Charles Mackintosh biography in Biographies from the artzine on artrepublic.com
Charles Mackintosh enjoyed a major reputation amongst the avant-garde in Europe, especially Germany and Austria, but in his own country he was far less appreciated. Today his many architectural achievements, furniture designs and watercolours are now highly regarded.
His influences can be seen in such artists as Gustav Klimt and the early work of Egon Schiele. One can see elements of Cubism and Fauvism in his work, but principally he did not consciously draw on these precedents preferring to concentrate on the representation of the natural world in his own intricate fashion.
Charles Rennie Mackintosh was born in Glasgow in 1868. He worked as an architect, designer and watercolourist. While studying architecture at the Glasgow School of Art he won first prize in a watercolour competition. He went on to produce many watercolours during the 1890s, gradually integrating more mystical themes into his work. His style was very much in the vein of Art Nouveau. Works such as 'Princess Uty' (1897-1898) and 'In Fairyland' (1897) show a preponderance with the magical as he moved away from his earlier Symbolist works with their eerie moods produced for The Magazine.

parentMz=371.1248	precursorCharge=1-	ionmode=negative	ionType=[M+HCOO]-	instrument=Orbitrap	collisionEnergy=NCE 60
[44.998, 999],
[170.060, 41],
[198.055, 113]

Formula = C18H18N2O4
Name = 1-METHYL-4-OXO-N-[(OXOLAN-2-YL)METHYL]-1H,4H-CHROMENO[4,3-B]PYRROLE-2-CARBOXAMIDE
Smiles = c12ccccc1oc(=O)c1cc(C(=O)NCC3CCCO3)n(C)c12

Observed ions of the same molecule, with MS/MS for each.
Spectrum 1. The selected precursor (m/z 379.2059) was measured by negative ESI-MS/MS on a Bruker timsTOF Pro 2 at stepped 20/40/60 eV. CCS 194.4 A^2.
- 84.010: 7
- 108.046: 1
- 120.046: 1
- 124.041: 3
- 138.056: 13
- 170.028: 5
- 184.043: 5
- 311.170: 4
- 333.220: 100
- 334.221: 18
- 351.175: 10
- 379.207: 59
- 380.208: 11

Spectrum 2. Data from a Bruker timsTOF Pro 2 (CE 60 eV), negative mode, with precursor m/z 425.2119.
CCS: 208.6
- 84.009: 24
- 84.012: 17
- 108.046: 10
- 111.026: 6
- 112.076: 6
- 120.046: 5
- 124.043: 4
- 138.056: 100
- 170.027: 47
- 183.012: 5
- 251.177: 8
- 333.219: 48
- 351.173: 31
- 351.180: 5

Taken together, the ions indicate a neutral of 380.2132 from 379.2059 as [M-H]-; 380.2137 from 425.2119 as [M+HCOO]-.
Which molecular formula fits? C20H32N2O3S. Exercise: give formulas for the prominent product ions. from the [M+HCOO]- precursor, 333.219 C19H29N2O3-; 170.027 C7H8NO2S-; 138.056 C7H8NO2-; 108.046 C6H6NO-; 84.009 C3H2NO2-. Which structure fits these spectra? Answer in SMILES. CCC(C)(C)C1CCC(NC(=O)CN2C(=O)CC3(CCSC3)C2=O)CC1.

From 1900 the architectural work of Charles Rennie Mackintosh took precedence over his watercolours. His most famous building is the Glasgow School of Art (1897-1899). He incorporated considerable detail from nature into both his watercolours and his architecture. Wild flowers were present in many of his buildings, furniture and paintings. He was also concerned with design, pattern, line and colour over content and emotion. In 1914 he moved to London with his wife Margaret Macdonald and, although continuing with his design and watercolour work, gave up architecture. He turned to landscape painting and produced a number of impressive works first in Dorset and later in France, where he lived from 1923 to 1927. Many of these works show a concern with the relationship between the man-made and the natural environment.
"The architect must become an art worker... the art worker must become an architect... the draughtsman of the future must be an artist..." Charles Rennie Mackintosh